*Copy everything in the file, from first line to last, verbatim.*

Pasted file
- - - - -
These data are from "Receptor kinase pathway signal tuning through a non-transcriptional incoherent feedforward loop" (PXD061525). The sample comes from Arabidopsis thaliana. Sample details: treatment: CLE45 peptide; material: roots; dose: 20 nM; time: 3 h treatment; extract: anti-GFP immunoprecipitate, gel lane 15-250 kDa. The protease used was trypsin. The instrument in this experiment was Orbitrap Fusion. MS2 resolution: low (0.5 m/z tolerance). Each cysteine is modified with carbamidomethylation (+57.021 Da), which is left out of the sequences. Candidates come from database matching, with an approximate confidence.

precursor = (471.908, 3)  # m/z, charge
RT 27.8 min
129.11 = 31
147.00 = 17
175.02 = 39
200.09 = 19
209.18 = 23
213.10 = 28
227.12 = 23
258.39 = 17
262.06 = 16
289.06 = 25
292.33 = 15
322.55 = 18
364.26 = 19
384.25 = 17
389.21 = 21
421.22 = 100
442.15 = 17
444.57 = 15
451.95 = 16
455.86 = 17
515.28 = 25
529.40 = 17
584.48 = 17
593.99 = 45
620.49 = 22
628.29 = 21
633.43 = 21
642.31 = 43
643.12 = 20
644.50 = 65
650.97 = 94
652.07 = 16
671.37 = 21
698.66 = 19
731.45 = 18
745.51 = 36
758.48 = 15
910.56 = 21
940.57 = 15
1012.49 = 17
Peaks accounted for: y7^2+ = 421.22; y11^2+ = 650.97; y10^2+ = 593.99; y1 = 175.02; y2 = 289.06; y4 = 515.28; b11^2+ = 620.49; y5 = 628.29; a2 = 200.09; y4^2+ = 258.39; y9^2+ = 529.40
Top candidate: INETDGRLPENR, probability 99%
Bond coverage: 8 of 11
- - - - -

These data are from "Receptor kinase pathway signal tuning through a non-transcriptional incoherent feedforward loop" (PXD061525). The sample comes from Arabidopsis thaliana. Sample details: treatment: CLE45 peptide; material: roots; dose: 20 nM; time: 3 h treatment; extract: anti-GFP immunoprecipitate, gel lane 15-250 kDa. The protease used was trypsin. The instrument in this experiment was Orbitrap Fusion. MS2 resolution: low (0.5 m/z tolerance). Each cysteine is modified with carbamidomethylation (+57.021 Da), which is left out of the sequences. Candidates come from database matching, with an approximate confidence.

precursor = (471.908, 3)  # m/z, charge
RT 27.8 min
129.11 = 31
147.00 = 17
175.02 = 39
200.09 = 19
209.18 = 23
213.10 = 28
227.12 = 23
258.39 = 17
262.06 = 16
289.06 = 25
292.33 = 15
322.55 = 18
364.26 = 19
384.25 = 17
389.21 = 21
421.22 = 100
442.15 = 17
444.57 = 15
451.95 = 16
455.86 = 17
515.28 = 25
529.40 = 17
584.48 = 17
593.99 = 45
620.49 = 22
628.29 = 21
633.43 = 21
642.31 = 43
643.12 = 20
644.50 = 65
650.97 = 94
652.07 = 16
671.37 = 21
698.66 = 19
731.45 = 18
745.51 = 36
758.48 = 15
910.56 = 21
940.57 = 15
1012.49 = 17
Peaks accounted for: y7^2+ = 421.22; y11^2+ = 650.97; y10^2+ = 593.99; y1 = 175.02; y2 = 289.06; y4 = 515.28; b11^2+ = 620.49; y5 = 628.29; a2 = 200.09; y4^2+ = 258.39; y9^2+ = 529.40
Top candidate: INETDGRLPENR, probability 99%
Bond coverage: 8 of 11